Society & Culture & Entertainment Education

An Air Pollution & Shoe Box Science Project

    Reading and Testing Locations

    • Carry out background research into air pollution and the factors that contribute to the air being filled with particles. Consider areas in your local community, neighborhood or even household where you think there is likely to be high concentrations of air pollution. Based upon your reading, select four different locations where you will leave shoe boxes, which, when set up correctly, will act as air pollution meters. Choose four places where you think air-pollution levels will be noticeably different from one another, and note in your log book both your hypothesis and why you chose certain locations for air-pollution testing.

    Setting up Shoe Boxes

    • Set up your four air pollution testing shoe boxes by first removing the lids and pressing one hole into the end of each box using an awl or hole punch. Thread an approximately 12-inch length of string through the hole in each box. Stick a 6-by-6-inch square of wax paper or poster board inside the center of each shoe box, using white tack or another adhesive. Coat the poster board or wax paper with a layer of petroleum jelly before taking boxes to the four locations you have selected. Hang the boxes somewhere logical, where there is plenty of air flow. If you are hanging a box in your yard, for example, you could hang it on a tree branch.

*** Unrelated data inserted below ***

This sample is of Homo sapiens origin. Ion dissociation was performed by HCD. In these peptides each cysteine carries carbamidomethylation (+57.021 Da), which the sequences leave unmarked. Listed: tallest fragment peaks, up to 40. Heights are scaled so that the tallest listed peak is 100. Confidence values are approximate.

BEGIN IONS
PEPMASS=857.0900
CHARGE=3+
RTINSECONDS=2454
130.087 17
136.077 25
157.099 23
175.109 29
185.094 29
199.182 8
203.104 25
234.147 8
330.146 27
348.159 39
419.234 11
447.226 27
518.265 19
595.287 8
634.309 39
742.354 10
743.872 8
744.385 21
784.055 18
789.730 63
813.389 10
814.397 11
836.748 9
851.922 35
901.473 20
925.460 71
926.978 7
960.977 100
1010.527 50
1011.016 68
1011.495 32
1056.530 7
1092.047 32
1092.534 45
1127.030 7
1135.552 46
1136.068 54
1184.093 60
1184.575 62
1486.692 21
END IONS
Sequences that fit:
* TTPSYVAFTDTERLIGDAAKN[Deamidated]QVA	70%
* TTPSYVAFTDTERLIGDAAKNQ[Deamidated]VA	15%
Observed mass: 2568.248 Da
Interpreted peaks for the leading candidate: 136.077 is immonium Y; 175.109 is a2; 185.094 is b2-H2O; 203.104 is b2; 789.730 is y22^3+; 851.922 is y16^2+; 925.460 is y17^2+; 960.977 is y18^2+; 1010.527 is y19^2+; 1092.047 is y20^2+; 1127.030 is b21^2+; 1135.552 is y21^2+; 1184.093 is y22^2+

Collecting and Studying

    • Leave your four shoe boxes in place for at least two days, as they require a sufficient amount of time to collect air particles. After at least two days, gather in your shoe boxes and remove the squares of wax paper or poster board from the box. Discard the boxes and study the 6-by-6-inch squares underneath a microscope. Count the number of particles you can see on each wax paper of poster board square, and note the number next to the location of the box.

    Showing Results

    • Compare the number of air-pollution particles accumulated on each of your testing squares. Look back at your hypothesis and see how accurate your predictions were. Plot a simple bar graph, with one clearly labelled bar for each location in which you tested air pollution. Enlarge your bar chart so that it can be viewed from distance, which is ideal if you are preparing your project for the school science fair or a class presentation.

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